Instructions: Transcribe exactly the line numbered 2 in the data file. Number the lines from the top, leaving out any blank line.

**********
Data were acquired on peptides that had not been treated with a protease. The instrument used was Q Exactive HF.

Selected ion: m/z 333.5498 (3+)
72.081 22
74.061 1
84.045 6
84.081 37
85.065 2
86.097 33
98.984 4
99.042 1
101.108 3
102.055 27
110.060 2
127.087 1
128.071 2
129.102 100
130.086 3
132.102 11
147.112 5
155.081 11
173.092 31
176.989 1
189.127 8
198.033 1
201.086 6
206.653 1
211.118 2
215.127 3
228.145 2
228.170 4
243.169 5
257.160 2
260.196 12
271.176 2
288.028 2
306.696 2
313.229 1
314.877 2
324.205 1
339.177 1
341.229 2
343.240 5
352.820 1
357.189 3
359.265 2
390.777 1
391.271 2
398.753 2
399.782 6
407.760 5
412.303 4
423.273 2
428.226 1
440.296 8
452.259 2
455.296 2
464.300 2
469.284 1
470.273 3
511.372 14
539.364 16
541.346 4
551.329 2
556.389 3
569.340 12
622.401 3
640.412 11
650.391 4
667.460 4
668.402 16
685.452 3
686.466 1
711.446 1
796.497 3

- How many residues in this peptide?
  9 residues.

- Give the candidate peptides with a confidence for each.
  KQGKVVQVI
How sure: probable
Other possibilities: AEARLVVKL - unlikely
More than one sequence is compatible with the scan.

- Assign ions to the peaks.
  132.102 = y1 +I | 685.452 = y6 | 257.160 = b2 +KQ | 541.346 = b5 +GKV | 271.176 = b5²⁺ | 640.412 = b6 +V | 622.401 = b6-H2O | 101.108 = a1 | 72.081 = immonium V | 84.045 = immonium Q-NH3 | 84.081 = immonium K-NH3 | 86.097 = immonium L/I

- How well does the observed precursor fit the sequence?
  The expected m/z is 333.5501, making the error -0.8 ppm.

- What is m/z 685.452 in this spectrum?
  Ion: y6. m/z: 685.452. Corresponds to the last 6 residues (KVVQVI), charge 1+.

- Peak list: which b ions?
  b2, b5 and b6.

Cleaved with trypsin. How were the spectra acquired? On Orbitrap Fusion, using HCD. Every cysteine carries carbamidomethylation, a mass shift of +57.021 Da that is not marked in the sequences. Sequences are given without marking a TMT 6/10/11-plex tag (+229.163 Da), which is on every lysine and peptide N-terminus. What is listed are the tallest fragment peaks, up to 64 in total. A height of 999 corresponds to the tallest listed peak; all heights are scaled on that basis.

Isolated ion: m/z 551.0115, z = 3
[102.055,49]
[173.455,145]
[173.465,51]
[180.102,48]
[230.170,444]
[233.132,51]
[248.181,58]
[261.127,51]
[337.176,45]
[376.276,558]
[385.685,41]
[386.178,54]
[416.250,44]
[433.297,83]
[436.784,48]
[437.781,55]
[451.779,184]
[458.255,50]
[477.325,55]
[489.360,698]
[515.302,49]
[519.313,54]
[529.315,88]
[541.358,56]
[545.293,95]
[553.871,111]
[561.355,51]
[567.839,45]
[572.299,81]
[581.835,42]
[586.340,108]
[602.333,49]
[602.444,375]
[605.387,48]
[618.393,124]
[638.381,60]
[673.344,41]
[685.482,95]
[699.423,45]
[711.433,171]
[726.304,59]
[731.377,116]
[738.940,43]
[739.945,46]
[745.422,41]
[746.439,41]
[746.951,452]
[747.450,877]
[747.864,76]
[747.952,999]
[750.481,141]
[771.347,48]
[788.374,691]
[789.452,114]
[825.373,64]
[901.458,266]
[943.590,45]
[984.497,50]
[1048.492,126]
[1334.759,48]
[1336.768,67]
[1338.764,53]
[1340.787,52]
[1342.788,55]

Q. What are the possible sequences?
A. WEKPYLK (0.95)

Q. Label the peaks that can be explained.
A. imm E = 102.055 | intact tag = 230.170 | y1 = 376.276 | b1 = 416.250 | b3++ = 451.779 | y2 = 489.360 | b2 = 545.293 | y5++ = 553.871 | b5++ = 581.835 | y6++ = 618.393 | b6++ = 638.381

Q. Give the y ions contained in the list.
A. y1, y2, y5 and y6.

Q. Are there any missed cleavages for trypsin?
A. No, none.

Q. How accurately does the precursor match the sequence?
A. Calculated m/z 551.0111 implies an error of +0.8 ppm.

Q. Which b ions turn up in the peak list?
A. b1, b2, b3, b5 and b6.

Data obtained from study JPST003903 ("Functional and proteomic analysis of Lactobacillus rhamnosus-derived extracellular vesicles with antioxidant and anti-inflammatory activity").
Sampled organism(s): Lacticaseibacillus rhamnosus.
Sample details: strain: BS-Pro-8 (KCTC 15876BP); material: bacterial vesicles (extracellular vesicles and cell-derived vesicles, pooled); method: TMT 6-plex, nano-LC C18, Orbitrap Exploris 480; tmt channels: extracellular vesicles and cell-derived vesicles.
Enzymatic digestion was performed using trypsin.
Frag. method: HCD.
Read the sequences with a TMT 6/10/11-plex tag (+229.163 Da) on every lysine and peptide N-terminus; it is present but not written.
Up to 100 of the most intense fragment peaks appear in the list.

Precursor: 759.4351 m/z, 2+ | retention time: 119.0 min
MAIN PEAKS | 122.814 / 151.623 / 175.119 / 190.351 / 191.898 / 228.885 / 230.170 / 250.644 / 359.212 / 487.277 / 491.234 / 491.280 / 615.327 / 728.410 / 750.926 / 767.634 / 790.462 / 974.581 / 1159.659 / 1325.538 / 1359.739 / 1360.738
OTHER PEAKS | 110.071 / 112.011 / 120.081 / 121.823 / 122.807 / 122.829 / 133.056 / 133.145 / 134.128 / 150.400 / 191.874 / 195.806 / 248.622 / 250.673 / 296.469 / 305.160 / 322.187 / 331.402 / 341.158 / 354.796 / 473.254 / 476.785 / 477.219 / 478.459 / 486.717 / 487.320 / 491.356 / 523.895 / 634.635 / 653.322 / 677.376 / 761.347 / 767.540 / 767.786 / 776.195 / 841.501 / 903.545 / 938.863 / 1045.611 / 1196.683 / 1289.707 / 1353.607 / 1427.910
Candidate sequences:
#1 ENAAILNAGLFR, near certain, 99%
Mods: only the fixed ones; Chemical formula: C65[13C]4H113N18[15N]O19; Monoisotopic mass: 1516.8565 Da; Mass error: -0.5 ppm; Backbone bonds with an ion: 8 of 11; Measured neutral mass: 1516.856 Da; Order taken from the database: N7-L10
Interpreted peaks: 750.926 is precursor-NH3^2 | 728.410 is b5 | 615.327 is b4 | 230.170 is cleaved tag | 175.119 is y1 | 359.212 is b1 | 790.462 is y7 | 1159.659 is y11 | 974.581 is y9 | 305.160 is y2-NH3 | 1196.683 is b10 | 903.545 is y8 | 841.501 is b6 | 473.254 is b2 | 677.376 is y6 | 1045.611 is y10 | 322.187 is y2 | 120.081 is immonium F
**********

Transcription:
Selected ion: m/z 333.5498 (3+)